> obj.traits.hunting.value
71

> obj.traits.hunting.ratetarget = 71
# debuff hunting for some reason
> obj.traits.hunting.current -= 30
> obj.traits.hunting.value
41

> obj.traits.hunting.rate = 1  # 1/s increase
# Waiting 5s
> obj.traits.hunting.value
46

# Waiting 8s
> obj.traits.hunting.value
54

# Waiting 100s
> obj.traits.hunting.value
71    # we have stopped at the ratetarget

> obj.traits.hunting.rate = 0  # disable auto-change



Note that when retrieving the current, the result will always be of the same type as the .base even rate is a non-integer value. So if base is an int (default), the currentvalue will also be rounded the closest full integer. If you want to see the exactcurrentvalue, setbaseto a float - you will then need to useround() yourself on the result if you want integers.

#### .percent()¶

If both min and max are defined, the .percent() method of the trait will return the value as a percentage.

> obj.traits.hunting.percent()
"71.0%"

> obj.traits.hunting.percent(formatting=None)
71.0



### Gauge¶

This emulates a [fuel-] gauge that empties from a base+mod value.

min/0                                            max=base+mod
|-----------------------X---------------------------|
value
= current


The .current value will start from a full gauge. The .max property is read-only and is set by .base + .mod. So contrary to a Counter, the .mod modifier only applies to the max value of the gauge and not the current value. The minimum bound defaults to 0 if not set explicitly.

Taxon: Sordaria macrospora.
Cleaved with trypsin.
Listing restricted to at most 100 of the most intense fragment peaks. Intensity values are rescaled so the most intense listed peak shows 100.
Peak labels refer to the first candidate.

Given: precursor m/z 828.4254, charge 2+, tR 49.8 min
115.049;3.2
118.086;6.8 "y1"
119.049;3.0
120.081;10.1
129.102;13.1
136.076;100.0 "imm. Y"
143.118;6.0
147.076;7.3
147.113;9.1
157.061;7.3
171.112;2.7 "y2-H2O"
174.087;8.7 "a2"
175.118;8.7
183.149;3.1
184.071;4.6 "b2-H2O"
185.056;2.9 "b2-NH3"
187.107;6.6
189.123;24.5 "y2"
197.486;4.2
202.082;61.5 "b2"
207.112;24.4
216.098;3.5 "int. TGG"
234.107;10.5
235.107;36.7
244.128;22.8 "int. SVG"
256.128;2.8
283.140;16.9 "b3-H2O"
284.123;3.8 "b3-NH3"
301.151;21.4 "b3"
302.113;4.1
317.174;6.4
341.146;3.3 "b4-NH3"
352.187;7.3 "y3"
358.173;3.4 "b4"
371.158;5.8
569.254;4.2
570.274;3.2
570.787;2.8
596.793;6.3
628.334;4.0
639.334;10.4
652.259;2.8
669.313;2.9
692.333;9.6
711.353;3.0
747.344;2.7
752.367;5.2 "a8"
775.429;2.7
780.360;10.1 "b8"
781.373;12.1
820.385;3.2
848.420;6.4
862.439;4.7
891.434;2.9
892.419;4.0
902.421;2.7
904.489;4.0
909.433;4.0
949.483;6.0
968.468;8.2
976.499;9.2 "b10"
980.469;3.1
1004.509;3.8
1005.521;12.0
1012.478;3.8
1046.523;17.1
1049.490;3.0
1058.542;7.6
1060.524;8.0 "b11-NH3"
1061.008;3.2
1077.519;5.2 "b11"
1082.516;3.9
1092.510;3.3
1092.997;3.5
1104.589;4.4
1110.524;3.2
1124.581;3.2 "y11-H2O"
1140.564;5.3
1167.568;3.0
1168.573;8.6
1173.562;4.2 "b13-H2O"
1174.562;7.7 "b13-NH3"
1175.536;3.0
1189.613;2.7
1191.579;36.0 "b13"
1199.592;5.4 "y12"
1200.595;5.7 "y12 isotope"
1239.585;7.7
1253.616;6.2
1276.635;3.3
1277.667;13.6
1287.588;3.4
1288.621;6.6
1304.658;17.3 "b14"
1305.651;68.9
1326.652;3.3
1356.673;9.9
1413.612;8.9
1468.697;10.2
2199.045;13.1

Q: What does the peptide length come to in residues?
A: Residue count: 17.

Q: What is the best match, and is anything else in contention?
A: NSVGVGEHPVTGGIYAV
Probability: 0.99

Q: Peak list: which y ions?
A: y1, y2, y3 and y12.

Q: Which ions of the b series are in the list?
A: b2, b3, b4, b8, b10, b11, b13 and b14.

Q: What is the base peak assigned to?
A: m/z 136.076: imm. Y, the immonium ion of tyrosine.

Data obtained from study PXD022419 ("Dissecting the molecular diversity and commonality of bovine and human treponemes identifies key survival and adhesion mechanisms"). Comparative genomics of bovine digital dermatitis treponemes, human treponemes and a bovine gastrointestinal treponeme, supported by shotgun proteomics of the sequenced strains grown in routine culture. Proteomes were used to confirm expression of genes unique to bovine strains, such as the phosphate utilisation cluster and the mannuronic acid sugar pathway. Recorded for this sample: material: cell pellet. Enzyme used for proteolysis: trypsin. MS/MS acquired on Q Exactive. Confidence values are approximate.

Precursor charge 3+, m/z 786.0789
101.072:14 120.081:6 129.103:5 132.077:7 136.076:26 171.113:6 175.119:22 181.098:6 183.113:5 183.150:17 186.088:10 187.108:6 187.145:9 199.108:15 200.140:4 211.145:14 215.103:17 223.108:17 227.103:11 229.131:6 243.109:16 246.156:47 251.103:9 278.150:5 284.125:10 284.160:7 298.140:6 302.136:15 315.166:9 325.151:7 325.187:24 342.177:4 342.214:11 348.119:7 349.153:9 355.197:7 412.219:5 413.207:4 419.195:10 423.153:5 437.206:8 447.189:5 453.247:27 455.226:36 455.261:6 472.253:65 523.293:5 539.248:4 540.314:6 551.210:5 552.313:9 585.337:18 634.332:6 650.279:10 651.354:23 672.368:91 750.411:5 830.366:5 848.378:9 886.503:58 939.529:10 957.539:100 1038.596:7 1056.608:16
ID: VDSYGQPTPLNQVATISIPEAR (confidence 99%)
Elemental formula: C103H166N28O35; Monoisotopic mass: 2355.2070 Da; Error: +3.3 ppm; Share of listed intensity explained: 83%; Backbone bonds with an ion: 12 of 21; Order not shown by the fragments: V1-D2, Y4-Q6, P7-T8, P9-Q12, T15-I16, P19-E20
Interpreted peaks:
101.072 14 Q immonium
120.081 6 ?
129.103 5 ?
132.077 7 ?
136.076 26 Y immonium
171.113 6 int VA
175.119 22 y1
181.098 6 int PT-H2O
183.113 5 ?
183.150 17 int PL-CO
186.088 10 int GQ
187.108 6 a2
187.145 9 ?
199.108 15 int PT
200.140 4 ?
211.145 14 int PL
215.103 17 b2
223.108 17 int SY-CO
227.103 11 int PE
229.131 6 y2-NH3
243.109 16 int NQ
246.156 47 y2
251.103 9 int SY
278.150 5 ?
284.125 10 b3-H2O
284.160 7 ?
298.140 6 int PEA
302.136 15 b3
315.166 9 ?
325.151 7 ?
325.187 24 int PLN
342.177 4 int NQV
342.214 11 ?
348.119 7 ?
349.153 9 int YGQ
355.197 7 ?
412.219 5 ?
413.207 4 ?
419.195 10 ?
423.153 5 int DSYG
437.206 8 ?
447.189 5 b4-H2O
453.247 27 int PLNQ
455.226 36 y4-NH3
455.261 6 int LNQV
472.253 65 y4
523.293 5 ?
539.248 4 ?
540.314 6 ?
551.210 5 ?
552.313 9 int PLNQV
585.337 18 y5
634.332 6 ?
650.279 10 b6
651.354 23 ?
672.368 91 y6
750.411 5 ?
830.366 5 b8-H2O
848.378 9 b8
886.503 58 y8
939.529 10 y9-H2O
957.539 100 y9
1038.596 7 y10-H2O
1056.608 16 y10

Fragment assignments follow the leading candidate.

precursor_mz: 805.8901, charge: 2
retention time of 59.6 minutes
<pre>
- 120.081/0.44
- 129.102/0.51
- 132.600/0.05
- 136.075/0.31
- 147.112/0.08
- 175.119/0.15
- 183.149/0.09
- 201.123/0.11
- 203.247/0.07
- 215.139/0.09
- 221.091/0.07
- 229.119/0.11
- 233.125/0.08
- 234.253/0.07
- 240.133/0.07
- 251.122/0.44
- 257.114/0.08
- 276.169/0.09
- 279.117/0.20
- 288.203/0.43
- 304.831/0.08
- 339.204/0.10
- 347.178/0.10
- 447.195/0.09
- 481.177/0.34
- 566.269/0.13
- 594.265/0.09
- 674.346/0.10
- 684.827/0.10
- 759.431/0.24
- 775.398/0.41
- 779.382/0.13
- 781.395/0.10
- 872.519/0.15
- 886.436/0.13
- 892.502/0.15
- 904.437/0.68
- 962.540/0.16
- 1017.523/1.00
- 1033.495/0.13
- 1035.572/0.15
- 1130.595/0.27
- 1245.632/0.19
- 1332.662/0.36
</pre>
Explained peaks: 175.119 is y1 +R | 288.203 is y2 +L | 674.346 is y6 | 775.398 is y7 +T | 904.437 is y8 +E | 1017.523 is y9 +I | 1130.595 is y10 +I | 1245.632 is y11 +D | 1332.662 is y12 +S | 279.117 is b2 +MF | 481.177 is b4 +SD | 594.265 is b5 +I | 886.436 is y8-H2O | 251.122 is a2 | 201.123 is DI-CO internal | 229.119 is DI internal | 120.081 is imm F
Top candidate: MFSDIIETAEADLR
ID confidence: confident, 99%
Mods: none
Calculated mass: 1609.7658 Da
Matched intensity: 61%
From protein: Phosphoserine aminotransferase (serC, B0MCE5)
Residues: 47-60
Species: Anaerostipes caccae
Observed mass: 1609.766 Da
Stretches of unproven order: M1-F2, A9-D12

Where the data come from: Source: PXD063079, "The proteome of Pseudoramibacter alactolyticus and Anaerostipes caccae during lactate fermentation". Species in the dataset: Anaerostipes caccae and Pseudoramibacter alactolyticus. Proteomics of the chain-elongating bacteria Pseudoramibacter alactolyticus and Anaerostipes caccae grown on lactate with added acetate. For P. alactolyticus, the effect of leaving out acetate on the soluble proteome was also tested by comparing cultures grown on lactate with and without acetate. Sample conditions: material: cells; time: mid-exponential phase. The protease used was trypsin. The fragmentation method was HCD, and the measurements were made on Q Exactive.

This trait is useful for showing commonly depletable resources like health, stamina and the like.

> obj.traits.add("hp", "Health", trait_type="gauge", base=100)
> obj.traits.hp.value  # (or .current)
100

> obj.traits.hp.mod = 10
> obj.traits.hp.value
110

> obj.traits.hp.current -= 30
> obj.traits.hp.value
80



The Gauge trait is subclass of the Counter, so you have access to the same methods and properties where they make sense. So gauges can also have a .descs dict to describe the intervals in text, and can use .percent() to get how filled it is as a percentage etc.

The .rate is particularly relevant for gauges - useful for everything from poison slowly draining your health, to resting gradually increasing it.

### Trait¶

A single value of any type.

This is the ‘base’ Trait, meant to inherit from if you want to invent trait-types from scratch (most of the time you’ll probably inherit from some of the more advanced trait-type classes though).

Unlike other Trait-types, the single .value property of the base Trait can be editied. The value can hold any data that can be stored in an Attribute. If it’s an integer/float you can do arithmetic with it, but otherwise this acts just like a glorified Attribute.